Eritrea Country Report
Despite renewing sanctions in November 2017, the UN acknowledged there was no evidence of Eritrean support for Somalia's al-Shabaab militants, indicating a future easing of the embargo. The "no peace, no war" stalemate with Ethiopia continues, although the United States has offered to facilitate peace talks. Eritrea's strategic location has helped it emerge from years of diplomatic isolation, with close ties developing with China, Saudi Arabia, and the United Arab Emirates. War risks on the disputed Eritrea-Djibouti border increased following the withdrawal of Qatari peacekeepers in June 2017, but there have been no confrontations to date. Risks to foreign investments and contracts are high because of government intervention. Rare protests in October 2017 triggered by the arrest of anIslamic school head highlight increased risks of sporadic unrest.
Eritrea's strategic location and operational environment offer tremendous potential in areas such as mining, tourism, and fishing. However, the absence of a clearly defined legal system, poor infrastructure, abundant red tape, and scarce energy makes operating difficult. Foreigners continue to face severe restrictions to their movements, complicating daily activities. Corruption is also a growing problem undermining private-sector activity. Eritrea's highly centralised government is considered more of a hindrance than a facilitator to doing business, despite its oft-stated commitment to attracting foreign investment, and allegations of forced labour increase reputational risks for foreign companies.
Sustained terrorism risks are minimal, but low-level attacks by armed opposition groups pose a threat to foreign companies. However, there have been no reported incidents since March 2015 when the rebel Eritrean National Salvation Front (ENSF) vandalised equipment at the Bisha mining project, Eritrea's largest foreign investment, and destroyed trucks transporting cargo from Bisha to Massawa port. Continued small-scale attacks by the ENSF and another rebel group active in the east, the Red Sea Afar Democratic Organisation (RSADO), are likely against foreign and military assets, particularly because the government wants to encourage investment in the mining sector.
Border conflict risks with Djibouti rose in June 2017 after Djibouti accused Eritrea of moving troops into the disputed Dumeira region following the withdrawal of Qatari buffer troops. However Eritrea's main security issue stems from its still-unresolved border dispute with neighbouring Ethiopia, following their 1998–2000 warEthiopia's rejection of an UN-sponsored arbitration body ruling means the two countries are still technically at war, although the US in November 2017 offered to facilitate peace talks. War rhetoric between the two sides is likely to continue, along with sporadic border skirmishes but full war is unlikely.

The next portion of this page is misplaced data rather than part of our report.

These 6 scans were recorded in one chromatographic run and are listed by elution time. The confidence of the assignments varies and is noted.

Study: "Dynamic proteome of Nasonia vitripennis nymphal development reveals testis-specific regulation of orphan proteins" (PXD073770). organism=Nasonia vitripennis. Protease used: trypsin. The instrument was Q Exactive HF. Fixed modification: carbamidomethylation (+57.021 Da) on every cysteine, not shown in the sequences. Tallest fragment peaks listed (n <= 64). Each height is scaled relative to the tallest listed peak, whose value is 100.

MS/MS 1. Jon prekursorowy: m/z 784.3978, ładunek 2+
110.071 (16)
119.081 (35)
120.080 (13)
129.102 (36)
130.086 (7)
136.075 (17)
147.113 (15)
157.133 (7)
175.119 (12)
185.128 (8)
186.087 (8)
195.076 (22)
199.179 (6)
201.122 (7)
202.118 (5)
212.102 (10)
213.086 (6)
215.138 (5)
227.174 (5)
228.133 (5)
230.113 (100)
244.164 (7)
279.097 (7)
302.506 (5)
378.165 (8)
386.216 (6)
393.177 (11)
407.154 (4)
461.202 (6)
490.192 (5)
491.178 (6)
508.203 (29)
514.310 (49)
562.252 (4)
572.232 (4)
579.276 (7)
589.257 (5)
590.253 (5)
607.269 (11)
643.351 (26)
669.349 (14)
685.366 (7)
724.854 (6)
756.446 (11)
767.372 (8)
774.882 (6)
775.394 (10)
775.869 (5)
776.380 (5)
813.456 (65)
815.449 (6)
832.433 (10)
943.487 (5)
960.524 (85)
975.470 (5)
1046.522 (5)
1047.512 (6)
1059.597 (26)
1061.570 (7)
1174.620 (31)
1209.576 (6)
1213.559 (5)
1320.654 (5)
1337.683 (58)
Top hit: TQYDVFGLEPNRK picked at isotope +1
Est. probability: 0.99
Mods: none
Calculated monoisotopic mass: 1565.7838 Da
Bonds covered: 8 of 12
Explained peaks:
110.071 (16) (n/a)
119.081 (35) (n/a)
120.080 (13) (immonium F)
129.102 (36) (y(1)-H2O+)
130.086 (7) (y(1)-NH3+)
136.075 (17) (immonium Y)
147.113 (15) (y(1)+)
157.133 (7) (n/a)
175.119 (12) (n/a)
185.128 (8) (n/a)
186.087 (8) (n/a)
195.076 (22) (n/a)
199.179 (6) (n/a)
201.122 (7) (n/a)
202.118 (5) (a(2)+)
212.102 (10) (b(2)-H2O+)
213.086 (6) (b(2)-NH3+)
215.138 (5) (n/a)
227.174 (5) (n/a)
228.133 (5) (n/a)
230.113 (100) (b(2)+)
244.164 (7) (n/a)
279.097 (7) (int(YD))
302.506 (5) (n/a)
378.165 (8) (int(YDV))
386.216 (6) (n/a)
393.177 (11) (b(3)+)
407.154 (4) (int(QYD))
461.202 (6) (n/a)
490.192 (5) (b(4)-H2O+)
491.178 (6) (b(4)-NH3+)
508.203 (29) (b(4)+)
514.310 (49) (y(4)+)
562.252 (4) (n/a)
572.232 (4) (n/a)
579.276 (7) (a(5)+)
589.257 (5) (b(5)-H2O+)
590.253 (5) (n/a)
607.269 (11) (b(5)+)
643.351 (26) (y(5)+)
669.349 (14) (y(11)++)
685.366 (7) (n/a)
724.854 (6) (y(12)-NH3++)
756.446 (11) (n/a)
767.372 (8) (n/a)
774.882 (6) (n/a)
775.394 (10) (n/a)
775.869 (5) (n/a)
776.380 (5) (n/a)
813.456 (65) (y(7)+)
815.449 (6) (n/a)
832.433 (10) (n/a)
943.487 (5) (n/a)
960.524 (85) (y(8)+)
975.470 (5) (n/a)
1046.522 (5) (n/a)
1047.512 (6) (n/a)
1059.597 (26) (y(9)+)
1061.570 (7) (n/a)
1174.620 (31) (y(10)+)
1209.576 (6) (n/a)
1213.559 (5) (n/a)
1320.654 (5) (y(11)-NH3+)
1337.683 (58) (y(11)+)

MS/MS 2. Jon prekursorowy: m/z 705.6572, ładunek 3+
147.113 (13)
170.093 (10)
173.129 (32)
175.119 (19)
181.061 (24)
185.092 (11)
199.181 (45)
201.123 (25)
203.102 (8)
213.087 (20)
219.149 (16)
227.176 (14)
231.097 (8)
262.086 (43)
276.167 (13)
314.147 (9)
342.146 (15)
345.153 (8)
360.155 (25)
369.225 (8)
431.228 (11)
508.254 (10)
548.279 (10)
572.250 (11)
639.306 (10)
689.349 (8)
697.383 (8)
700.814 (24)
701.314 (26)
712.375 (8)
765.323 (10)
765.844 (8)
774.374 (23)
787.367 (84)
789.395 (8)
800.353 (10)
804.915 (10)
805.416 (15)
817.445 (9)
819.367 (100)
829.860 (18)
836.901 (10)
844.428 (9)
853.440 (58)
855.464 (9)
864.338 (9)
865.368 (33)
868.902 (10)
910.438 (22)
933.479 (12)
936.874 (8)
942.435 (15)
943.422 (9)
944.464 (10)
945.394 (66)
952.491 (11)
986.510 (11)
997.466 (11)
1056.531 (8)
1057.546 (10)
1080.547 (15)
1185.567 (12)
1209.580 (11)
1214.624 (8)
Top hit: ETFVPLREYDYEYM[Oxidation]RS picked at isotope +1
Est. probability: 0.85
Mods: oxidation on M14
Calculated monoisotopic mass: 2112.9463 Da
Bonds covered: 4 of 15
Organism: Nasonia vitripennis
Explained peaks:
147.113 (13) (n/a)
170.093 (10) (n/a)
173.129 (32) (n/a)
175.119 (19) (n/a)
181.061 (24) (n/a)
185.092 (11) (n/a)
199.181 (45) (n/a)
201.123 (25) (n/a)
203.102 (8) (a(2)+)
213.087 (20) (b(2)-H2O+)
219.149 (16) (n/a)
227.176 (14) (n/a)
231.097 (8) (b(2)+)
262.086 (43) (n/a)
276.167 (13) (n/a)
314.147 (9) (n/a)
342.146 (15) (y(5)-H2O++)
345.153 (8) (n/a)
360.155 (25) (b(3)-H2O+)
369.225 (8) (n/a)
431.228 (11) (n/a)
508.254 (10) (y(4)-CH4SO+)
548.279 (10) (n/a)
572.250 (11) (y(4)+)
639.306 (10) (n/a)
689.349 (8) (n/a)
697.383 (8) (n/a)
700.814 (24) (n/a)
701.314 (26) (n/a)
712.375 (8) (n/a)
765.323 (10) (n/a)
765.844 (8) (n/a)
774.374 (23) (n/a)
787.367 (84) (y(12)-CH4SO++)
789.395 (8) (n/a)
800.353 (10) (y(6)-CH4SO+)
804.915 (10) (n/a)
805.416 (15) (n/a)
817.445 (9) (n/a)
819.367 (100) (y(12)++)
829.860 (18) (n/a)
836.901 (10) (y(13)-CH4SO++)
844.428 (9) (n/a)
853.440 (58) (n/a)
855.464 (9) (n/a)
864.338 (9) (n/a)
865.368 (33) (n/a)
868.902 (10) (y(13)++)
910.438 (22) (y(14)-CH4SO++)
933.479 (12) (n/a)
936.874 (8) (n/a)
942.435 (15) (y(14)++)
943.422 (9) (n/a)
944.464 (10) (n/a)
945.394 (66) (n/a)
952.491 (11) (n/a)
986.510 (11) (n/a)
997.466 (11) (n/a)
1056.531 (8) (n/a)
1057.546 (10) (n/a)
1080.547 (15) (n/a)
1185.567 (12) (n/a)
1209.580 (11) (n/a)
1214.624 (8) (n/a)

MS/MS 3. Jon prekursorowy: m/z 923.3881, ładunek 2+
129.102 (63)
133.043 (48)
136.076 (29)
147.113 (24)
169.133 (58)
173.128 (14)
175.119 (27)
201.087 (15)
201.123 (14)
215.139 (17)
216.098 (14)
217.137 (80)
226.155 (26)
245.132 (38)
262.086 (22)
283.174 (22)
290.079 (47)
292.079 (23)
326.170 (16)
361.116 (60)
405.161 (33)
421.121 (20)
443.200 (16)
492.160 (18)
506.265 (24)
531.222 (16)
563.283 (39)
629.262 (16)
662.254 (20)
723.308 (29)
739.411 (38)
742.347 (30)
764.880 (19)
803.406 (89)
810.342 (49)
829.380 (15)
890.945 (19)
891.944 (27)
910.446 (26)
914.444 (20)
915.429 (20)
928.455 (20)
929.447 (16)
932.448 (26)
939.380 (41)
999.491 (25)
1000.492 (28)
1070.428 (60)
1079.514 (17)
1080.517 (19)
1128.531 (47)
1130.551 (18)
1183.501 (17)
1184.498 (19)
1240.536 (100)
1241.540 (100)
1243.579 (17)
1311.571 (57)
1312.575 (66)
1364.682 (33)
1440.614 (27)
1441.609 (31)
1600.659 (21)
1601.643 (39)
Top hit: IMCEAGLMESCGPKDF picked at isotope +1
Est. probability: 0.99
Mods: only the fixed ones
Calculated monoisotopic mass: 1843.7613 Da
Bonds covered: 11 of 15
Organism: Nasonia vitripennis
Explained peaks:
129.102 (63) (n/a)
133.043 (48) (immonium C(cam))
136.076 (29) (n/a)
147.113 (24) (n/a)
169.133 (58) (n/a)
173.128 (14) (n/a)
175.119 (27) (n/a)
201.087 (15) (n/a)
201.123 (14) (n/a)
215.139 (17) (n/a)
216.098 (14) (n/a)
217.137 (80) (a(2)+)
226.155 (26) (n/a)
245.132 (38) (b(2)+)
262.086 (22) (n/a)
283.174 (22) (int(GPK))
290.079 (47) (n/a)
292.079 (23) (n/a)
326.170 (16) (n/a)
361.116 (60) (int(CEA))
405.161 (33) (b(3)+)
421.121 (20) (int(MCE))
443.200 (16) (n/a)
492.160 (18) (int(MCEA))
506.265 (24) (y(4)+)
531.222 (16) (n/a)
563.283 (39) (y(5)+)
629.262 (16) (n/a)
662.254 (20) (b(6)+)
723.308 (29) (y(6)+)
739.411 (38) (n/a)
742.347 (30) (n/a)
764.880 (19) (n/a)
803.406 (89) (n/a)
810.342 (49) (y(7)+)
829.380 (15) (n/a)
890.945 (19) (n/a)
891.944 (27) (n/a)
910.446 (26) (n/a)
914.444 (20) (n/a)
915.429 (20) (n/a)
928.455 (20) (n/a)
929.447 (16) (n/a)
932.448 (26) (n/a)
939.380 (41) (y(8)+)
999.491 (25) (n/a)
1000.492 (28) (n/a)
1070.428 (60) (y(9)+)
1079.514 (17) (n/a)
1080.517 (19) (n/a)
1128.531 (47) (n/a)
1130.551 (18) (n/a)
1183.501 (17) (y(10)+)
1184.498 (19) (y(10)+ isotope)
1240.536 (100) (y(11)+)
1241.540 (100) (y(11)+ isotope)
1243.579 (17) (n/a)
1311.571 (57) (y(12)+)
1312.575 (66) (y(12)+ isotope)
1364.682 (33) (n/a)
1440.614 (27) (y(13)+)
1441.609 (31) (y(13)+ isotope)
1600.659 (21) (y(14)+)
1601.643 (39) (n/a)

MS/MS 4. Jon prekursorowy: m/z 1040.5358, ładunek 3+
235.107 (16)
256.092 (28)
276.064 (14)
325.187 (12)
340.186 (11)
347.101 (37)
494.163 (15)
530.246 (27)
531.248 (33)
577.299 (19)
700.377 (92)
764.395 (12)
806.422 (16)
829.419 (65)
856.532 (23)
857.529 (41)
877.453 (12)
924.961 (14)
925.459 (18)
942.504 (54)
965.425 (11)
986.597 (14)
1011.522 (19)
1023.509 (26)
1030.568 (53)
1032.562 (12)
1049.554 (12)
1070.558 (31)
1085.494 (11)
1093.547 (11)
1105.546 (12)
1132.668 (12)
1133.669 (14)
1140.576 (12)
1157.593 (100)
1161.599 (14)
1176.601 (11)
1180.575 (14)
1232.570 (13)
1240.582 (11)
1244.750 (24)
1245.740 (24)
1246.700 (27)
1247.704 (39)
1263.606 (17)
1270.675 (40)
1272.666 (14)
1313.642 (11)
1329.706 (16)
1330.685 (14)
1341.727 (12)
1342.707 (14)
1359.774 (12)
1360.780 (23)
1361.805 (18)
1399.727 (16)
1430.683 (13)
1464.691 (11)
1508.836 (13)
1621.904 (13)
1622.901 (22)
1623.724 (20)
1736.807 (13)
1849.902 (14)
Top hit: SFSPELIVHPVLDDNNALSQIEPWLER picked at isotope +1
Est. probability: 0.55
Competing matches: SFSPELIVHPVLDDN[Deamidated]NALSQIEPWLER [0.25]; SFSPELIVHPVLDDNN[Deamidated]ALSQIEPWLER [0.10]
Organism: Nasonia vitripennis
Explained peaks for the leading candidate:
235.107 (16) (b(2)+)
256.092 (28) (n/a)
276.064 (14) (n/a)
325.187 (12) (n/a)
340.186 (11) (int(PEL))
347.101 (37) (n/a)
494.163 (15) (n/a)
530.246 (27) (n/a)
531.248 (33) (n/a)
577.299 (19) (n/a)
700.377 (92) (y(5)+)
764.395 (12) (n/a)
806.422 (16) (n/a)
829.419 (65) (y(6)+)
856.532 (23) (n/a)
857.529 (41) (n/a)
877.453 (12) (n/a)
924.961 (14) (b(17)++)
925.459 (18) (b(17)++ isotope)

A rare protest in central Asmara in October 2017, triggered by the arrest of an Islamic school head,highlights increased risks of sporadic social unrest. The government has faced a growing level of opposition domestically in recent years, as suggested by the increasing number of young Eritreans fleeing the country and a mutiny staged by a group of soldiers in January 2013. The government is likely to contain and quickly suppress any potential uprisings, often fuelled and encouraged by Diaspora opposition activists, and swiftly arrest possible troublemakers.
Vaccinations required to enter the country
Proof of vaccination against yellow fever is required if traveling from a country with risk of yellow fever (YFV) transmission and over one year of age and for travelers who have been in transit >12 hours in an airport located in a country with risk of YFV transmission.
Hepatitis A: A vaccine is available for anyone over one year of age. The vaccine may not be effective for certain people, e.g. those born before 1945 and who lived as a child in a developing country and/or have a past history of jaundice (icterus). These people can instead get a shot of immune globulin (IG) to boost their immunity against the disease.
Hepatitis B: A vaccine is available for children at least two months old.
Diphtheria-Tetanus-Polio: A booster shot should be administered if necessary (once every ten years).
Typhoid Fever: If your travels take you to regions with poor sanitary conditions (for children two years old and up).
Rabies: For prolonged stays in an isolated region (for children from when they can walk).
Malaria: Recommended preventive medication - mefloquine (sometimes marketed as Lariam) or doxycycline (sometimes marketed as Vibramycin).
For Children: All standard childhood immunizations should be up-to-date. In the case of a long stay, the BCG vaccine is recommended for children over one month and the MMR (measles-mumps-rubella) vaccine for children over nine months.
Eritrea is situated along the East African Rift, a highly active seismic zone. There is a risk of earthquakes and volcanic activity; the Nabro volcano last erupted in 2011.
Furthermore, there is a heightened risk of flooding during the rainy seasons (January to February and June to August), including along wadis (normally-dry riverbeds). There is also a risk of landslides in the west and in regions of higher elevation from May to August.
The climate along the coast is arid. Heading west to the central highlands, conditions become cooler and more humid. Winters are mild and summers very hot along the Red Sea coast. Precipitation is heaviest in the highlands (lighter rain in March-April, heavier rain from late June until August with the risk of flooding).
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